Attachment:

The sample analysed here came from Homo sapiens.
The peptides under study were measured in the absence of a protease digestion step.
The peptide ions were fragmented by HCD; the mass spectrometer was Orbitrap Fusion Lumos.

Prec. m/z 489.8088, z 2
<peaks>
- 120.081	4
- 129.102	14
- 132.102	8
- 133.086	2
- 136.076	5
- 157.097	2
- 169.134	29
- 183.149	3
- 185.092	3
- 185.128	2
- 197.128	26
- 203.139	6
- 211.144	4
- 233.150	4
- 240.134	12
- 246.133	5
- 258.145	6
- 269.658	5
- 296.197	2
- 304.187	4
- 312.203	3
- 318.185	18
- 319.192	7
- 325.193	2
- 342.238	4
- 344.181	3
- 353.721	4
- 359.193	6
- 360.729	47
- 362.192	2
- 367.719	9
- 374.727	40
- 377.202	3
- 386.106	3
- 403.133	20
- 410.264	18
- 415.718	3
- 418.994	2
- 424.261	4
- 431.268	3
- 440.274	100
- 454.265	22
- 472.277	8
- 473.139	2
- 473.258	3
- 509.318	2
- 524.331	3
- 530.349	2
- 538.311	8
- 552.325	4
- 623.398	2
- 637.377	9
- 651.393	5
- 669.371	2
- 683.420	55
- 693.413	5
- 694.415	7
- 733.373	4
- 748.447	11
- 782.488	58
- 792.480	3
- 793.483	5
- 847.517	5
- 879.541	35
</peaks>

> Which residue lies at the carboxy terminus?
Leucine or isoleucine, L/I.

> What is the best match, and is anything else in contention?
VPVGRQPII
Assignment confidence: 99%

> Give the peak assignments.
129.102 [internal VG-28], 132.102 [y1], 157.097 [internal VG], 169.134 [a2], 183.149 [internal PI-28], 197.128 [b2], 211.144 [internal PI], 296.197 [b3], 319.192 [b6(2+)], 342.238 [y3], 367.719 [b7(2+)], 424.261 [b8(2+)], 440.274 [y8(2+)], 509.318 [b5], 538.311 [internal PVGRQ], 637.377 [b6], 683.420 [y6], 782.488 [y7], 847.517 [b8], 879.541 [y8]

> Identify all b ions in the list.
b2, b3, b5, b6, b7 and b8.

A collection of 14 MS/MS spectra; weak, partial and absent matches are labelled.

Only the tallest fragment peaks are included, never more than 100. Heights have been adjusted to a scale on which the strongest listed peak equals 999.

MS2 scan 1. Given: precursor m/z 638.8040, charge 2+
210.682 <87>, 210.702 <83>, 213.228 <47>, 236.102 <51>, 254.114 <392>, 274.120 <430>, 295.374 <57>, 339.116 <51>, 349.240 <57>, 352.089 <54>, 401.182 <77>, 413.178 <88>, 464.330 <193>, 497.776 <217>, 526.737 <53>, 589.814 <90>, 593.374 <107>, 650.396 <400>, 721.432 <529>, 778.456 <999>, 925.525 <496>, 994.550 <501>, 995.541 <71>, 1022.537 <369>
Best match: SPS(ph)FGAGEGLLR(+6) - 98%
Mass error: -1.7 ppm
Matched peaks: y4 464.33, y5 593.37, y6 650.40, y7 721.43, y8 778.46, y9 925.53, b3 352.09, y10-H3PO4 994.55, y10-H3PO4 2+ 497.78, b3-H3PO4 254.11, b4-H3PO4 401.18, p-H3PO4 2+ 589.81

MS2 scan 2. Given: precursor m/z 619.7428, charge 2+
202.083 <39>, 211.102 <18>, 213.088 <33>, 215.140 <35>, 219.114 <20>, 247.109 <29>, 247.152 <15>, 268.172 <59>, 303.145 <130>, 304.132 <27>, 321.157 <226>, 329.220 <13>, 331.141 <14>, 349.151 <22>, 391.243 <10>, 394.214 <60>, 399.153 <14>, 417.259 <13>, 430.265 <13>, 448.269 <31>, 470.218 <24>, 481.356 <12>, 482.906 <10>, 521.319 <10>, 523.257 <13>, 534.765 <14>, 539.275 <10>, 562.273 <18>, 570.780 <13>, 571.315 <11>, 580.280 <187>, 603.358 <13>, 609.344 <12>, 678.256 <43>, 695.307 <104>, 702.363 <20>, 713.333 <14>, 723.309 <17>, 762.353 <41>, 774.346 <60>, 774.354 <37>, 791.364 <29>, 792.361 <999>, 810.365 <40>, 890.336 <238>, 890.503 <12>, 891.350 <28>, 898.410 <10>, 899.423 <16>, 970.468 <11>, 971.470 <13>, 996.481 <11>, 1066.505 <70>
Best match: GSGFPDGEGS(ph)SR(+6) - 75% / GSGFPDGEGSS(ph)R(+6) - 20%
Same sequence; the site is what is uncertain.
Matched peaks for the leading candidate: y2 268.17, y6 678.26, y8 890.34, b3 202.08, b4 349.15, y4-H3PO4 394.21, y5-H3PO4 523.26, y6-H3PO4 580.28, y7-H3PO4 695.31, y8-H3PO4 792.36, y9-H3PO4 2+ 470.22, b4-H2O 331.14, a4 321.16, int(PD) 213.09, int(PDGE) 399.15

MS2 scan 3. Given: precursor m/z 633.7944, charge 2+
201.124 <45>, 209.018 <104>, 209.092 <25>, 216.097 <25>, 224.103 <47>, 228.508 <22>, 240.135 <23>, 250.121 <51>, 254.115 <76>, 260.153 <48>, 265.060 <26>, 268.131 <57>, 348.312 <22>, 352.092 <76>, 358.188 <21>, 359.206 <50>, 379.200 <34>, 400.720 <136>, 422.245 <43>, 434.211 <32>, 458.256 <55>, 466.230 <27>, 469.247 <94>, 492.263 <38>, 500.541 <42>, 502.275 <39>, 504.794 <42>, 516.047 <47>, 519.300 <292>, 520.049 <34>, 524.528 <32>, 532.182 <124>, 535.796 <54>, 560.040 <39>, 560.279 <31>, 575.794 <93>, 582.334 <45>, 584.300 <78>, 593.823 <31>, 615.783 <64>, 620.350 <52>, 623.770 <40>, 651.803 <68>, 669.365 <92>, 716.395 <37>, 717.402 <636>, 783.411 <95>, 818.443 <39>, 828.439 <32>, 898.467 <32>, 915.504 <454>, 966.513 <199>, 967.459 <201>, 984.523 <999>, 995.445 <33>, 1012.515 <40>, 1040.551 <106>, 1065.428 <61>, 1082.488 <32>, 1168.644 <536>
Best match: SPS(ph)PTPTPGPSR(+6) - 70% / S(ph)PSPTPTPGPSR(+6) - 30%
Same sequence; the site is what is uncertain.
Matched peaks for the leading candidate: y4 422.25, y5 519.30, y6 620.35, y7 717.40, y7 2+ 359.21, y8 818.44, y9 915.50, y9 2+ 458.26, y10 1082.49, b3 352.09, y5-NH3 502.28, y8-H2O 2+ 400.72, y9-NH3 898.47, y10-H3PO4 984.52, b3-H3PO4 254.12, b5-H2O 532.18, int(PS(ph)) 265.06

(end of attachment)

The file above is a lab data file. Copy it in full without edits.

The sample analysed here came from Homo sapiens.
The peptides under study were measured in the absence of a protease digestion step.
The peptide ions were fragmented by HCD; the mass spectrometer was Orbitrap Fusion Lumos.

Prec. m/z 489.8088, z 2
<peaks>
- 120.081	4
- 129.102	14
- 132.102	8
- 133.086	2
- 136.076	5
- 157.097	2
- 169.134	29
- 183.149	3
- 185.092	3
- 185.128	2
- 197.128	26
- 203.139	6
- 211.144	4
- 233.150	4
- 240.134	12
- 246.133	5
- 258.145	6
- 269.658	5
- 296.197	2
- 304.187	4
- 312.203	3
- 318.185	18
- 319.192	7
- 325.193	2
- 342.238	4
- 344.181	3
- 353.721	4
- 359.193	6
- 360.729	47
- 362.192	2
- 367.719	9
- 374.727	40
- 377.202	3
- 386.106	3
- 403.133	20
- 410.264	18
- 415.718	3
- 418.994	2
- 424.261	4
- 431.268	3
- 440.274	100
- 454.265	22
- 472.277	8
- 473.139	2
- 473.258	3
- 509.318	2
- 524.331	3
- 530.349	2
- 538.311	8
- 552.325	4
- 623.398	2
- 637.377	9
- 651.393	5
- 669.371	2
- 683.420	55
- 693.413	5
- 694.415	7
- 733.373	4
- 748.447	11
- 782.488	58
- 792.480	3
- 793.483	5
- 847.517	5
- 879.541	35
</peaks>

> Which residue lies at the carboxy terminus?
Leucine or isoleucine, L/I.

> What is the best match, and is anything else in contention?
VPVGRQPII
Assignment confidence: 99%

> Give the peak assignments.
129.102 [internal VG-28], 132.102 [y1], 157.097 [internal VG], 169.134 [a2], 183.149 [internal PI-28], 197.128 [b2], 211.144 [internal PI], 296.197 [b3], 319.192 [b6(2+)], 342.238 [y3], 367.719 [b7(2+)], 424.261 [b8(2+)], 440.274 [y8(2+)], 509.318 [b5], 538.311 [internal PVGRQ], 637.377 [b6], 683.420 [y6], 782.488 [y7], 847.517 [b8], 879.541 [y8]

> Identify all b ions in the list.
b2, b3, b5, b6, b7 and b8.

A collection of 14 MS/MS spectra; weak, partial and absent matches are labelled.

Only the tallest fragment peaks are included, never more than 100. Heights have been adjusted to a scale on which the strongest listed peak equals 999.

MS2 scan 1. Given: precursor m/z 638.8040, charge 2+
210.682 <87>, 210.702 <83>, 213.228 <47>, 236.102 <51>, 254.114 <392>, 274.120 <430>, 295.374 <57>, 339.116 <51>, 349.240 <57>, 352.089 <54>, 401.182 <77>, 413.178 <88>, 464.330 <193>, 497.776 <217>, 526.737 <53>, 589.814 <90>, 593.374 <107>, 650.396 <400>, 721.432 <529>, 778.456 <999>, 925.525 <496>, 994.550 <501>, 995.541 <71>, 1022.537 <369>
Best match: SPS(ph)FGAGEGLLR(+6) - 98%
Mass error: -1.7 ppm
Matched peaks: y4 464.33, y5 593.37, y6 650.40, y7 721.43, y8 778.46, y9 925.53, b3 352.09, y10-H3PO4 994.55, y10-H3PO4 2+ 497.78, b3-H3PO4 254.11, b4-H3PO4 401.18, p-H3PO4 2+ 589.81

MS2 scan 2. Given: precursor m/z 619.7428, charge 2+
202.083 <39>, 211.102 <18>, 213.088 <33>, 215.140 <35>, 219.114 <20>, 247.109 <29>, 247.152 <15>, 268.172 <59>, 303.145 <130>, 304.132 <27>, 321.157 <226>, 329.220 <13>, 331.141 <14>, 349.151 <22>, 391.243 <10>, 394.214 <60>, 399.153 <14>, 417.259 <13>, 430.265 <13>, 448.269 <31>, 470.218 <24>, 481.356 <12>, 482.906 <10>, 521.319 <10>, 523.257 <13>, 534.765 <14>, 539.275 <10>, 562.273 <18>, 570.780 <13>, 571.315 <11>, 580.280 <187>, 603.358 <13>, 609.344 <12>, 678.256 <43>, 695.307 <104>, 702.363 <20>, 713.333 <14>, 723.309 <17>, 762.353 <41>, 774.346 <60>, 774.354 <37>, 791.364 <29>, 792.361 <999>, 810.365 <40>, 890.336 <238>, 890.503 <12>, 891.350 <28>, 898.410 <10>, 899.423 <16>, 970.468 <11>, 971.470 <13>, 996.481 <11>, 1066.505 <70>
Best match: GSGFPDGEGS(ph)SR(+6) - 75% / GSGFPDGEGSS(ph)R(+6) - 20%
Same sequence; the site is what is uncertain.
Matched peaks for the leading candidate: y2 268.17, y6 678.26, y8 890.34, b3 202.08, b4 349.15, y4-H3PO4 394.21, y5-H3PO4 523.26, y6-H3PO4 580.28, y7-H3PO4 695.31, y8-H3PO4 792.36, y9-H3PO4 2+ 470.22, b4-H2O 331.14, a4 321.16, int(PD) 213.09, int(PDGE) 399.15

MS2 scan 3. Given: precursor m/z 633.7944, charge 2+
201.124 <45>, 209.018 <104>, 209.092 <25>, 216.097 <25>, 224.103 <47>, 228.508 <22>, 240.135 <23>, 250.121 <51>, 254.115 <76>, 260.153 <48>, 265.060 <26>, 268.131 <57>, 348.312 <22>, 352.092 <76>, 358.188 <21>, 359.206 <50>, 379.200 <34>, 400.720 <136>, 422.245 <43>, 434.211 <32>, 458.256 <55>, 466.230 <27>, 469.247 <94>, 492.263 <38>, 500.541 <42>, 502.275 <39>, 504.794 <42>, 516.047 <47>, 519.300 <292>, 520.049 <34>, 524.528 <32>, 532.182 <124>, 535.796 <54>, 560.040 <39>, 560.279 <31>, 575.794 <93>, 582.334 <45>, 584.300 <78>, 593.823 <31>, 615.783 <64>, 620.350 <52>, 623.770 <40>, 651.803 <68>, 669.365 <92>, 716.395 <37>, 717.402 <636>, 783.411 <95>, 818.443 <39>, 828.439 <32>, 898.467 <32>, 915.504 <454>, 966.513 <199>, 967.459 <201>, 984.523 <999>, 995.445 <33>, 1012.515 <40>, 1040.551 <106>, 1065.428 <61>, 1082.488 <32>, 1168.644 <536>
Best match: SPS(ph)PTPTPGPSR(+6) - 70% / S(ph)PSPTPTPGPSR(+6) - 30%
Same sequence; the site is what is uncertain.
Matched peaks for the leading candidate: y4 422.25, y5 519.30, y6 620.35, y7 717.40, y7 2+ 359.21, y8 818.44, y9 915.50, y9 2+ 458.26, y10 1082.49, b3 352.09, y5-NH3 502.28, y8-H2O 2+ 400.72, y9-NH3 898.47, y10-H3PO4 984.52, b3-H3PO4 254.12, b5-H2O 532.18, int(PS(ph)) 265.06